Treehouse of Horror IX
Original Air Date: Sunday, October 25, 1998
Regular Opening, Halloween Twist
In a surprising first for their Halloween episodes, it took all the way up to number 9 for them to simply do a Halloween twist on the show's regular opening. Bart writes 'The Simpsons Halloween Special IX' on the chalkboard, and the driveway bit has the family having one-by-one deadly accidents, all except for Marge and Maggie, who crash into Homer when they'd normally just chase him out of the way.
This is followed by one of my personal favorite couch gags, only due to fanboy reasons. Freddy Krueger and Jason Voorhees are sitting on the couch waiting for the family, and decide to start the show without them because they're "running late" (or all dead in the driveway). The beautiful part about this bit is that they got Robert Englund to lend his voice to Freddy, while Harry Shearer lends his voice to Jason. This marks one of two famous appearances Robert Englund makes on TV as the character - the other being 'The Goldbergs'. I'm not counting 'Freddy's Nightmares' here.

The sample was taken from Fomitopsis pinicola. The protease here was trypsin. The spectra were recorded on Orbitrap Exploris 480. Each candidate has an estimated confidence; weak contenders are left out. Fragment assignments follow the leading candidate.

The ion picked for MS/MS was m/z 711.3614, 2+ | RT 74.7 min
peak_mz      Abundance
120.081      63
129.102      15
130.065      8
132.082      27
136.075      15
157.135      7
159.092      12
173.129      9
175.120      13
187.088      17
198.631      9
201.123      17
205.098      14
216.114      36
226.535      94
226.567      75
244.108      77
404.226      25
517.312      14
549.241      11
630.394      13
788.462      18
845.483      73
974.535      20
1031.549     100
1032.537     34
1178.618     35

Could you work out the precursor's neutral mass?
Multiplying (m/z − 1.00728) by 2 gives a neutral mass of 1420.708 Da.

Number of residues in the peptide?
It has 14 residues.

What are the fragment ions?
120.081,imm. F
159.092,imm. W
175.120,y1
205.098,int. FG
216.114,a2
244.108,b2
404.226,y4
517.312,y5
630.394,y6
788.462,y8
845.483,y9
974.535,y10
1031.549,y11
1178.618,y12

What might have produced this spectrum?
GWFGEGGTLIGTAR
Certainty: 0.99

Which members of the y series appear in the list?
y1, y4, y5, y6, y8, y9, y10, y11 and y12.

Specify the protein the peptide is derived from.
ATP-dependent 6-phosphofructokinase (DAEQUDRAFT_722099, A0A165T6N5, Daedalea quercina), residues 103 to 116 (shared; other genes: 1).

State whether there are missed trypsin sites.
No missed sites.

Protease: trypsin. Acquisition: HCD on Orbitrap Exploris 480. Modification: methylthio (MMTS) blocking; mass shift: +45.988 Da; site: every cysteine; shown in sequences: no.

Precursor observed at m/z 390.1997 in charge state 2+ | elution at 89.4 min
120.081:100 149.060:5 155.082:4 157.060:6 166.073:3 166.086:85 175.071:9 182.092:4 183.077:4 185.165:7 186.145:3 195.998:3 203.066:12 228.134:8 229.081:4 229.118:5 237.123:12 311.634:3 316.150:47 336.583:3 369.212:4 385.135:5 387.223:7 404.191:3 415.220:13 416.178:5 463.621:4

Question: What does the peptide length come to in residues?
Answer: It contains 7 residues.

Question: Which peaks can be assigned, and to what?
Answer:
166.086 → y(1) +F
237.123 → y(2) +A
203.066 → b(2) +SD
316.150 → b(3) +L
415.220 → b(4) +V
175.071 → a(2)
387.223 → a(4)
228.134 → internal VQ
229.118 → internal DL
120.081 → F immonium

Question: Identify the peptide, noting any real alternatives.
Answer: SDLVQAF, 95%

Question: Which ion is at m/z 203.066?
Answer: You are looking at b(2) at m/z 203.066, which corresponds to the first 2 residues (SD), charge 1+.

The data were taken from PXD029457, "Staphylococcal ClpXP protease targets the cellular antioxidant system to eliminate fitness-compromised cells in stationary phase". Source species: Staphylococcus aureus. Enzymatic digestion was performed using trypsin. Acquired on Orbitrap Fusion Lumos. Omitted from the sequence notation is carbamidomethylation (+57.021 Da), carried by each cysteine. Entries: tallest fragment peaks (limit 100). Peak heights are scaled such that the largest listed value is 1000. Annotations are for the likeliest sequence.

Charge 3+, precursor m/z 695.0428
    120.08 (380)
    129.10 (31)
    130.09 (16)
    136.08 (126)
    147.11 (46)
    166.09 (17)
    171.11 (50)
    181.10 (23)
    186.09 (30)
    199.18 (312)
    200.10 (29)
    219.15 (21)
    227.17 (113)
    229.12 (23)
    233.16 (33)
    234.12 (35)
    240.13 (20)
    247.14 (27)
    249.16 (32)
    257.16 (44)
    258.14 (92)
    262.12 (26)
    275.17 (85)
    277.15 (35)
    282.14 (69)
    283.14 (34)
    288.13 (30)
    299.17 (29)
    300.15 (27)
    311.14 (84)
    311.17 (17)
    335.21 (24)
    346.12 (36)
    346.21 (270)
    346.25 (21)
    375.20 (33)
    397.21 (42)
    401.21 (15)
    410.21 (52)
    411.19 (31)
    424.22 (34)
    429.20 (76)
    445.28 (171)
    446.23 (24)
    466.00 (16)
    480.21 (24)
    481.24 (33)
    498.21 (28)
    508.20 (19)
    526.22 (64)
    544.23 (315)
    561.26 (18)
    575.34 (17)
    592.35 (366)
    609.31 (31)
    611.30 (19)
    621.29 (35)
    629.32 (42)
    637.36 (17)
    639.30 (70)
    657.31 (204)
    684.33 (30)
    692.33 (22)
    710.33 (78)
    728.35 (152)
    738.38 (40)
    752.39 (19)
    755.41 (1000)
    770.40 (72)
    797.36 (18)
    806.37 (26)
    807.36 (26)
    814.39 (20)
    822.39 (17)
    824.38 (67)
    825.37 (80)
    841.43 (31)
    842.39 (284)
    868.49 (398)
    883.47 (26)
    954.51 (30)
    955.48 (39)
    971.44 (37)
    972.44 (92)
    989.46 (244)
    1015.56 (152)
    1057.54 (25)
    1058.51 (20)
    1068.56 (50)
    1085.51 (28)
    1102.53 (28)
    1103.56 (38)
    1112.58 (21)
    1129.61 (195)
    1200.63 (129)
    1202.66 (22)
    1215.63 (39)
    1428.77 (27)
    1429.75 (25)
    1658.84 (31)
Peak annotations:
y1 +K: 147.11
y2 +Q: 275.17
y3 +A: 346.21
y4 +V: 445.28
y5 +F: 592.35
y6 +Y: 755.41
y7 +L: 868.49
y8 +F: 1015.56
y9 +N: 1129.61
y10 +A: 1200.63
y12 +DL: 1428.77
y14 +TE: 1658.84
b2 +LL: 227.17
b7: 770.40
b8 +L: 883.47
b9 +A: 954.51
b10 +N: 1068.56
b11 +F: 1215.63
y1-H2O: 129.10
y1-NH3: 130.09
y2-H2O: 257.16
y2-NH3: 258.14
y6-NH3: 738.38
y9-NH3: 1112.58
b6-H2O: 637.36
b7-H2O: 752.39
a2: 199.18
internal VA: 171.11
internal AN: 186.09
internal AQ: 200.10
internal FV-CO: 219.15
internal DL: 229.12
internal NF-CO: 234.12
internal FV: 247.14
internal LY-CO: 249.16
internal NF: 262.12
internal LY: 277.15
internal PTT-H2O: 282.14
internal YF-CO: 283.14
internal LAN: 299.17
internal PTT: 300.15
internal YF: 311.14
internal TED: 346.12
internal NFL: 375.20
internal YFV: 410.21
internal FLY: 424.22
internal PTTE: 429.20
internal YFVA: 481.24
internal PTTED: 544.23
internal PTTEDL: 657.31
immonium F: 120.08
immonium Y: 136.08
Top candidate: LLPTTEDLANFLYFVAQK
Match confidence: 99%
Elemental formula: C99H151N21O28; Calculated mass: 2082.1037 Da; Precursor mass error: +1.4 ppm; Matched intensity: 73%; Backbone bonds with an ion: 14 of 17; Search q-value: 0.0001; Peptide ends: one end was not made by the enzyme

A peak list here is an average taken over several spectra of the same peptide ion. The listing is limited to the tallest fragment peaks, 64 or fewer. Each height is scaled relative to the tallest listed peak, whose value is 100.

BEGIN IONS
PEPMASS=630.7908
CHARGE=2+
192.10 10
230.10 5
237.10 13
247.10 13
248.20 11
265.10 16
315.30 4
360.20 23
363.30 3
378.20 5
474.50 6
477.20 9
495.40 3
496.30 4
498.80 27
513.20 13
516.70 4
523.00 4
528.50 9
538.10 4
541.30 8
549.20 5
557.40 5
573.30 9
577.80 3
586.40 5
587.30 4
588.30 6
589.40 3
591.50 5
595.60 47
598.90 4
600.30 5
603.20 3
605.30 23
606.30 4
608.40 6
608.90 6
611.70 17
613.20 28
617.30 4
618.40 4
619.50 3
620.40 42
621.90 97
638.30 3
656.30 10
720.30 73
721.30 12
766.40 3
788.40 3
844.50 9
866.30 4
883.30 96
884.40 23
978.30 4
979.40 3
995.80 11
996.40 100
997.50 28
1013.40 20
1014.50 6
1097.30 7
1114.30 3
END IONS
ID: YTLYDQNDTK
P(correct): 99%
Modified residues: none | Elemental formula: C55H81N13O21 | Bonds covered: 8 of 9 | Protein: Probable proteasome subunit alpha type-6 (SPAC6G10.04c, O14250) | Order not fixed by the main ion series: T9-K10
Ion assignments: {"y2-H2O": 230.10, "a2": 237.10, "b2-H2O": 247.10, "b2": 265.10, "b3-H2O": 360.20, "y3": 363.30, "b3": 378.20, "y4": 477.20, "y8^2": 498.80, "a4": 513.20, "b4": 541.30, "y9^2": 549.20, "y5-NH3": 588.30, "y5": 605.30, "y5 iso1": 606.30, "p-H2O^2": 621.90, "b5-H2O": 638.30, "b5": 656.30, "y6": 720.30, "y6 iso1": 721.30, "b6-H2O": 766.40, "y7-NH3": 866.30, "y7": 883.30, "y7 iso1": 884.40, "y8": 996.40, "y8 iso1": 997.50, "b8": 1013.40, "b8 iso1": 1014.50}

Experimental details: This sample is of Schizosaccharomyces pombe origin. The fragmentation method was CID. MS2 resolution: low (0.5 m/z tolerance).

The segment opens with Apu, Snake, Moe and Bart in the Kwik-E-Mart, where Snake carelessly smokes a cigarette. Wiggum enters the scene busting Snake for smoking in public, and for his third strike, he's sentenced to death (perhaps a jab at smoking laws in 1998 - we've come a long way).
Once he's fried, Snake is taken away for organ harvesting. One such "organ" is his hair, which Homer claims. But the hair comes with a curse, which has Snake's spirit taking things over, and going after anyone who witnessed him smoking in the Kwik-E-Mart. This narrows one of his potential victims down to Bart - his easiest target, residing in the same house. The plot takes from several sources, including an 'Amazing Stories' episode of the same name, the 'Dead Man's Shoes' episode of 'The Twilight Zone', and the movie 'Shocker'.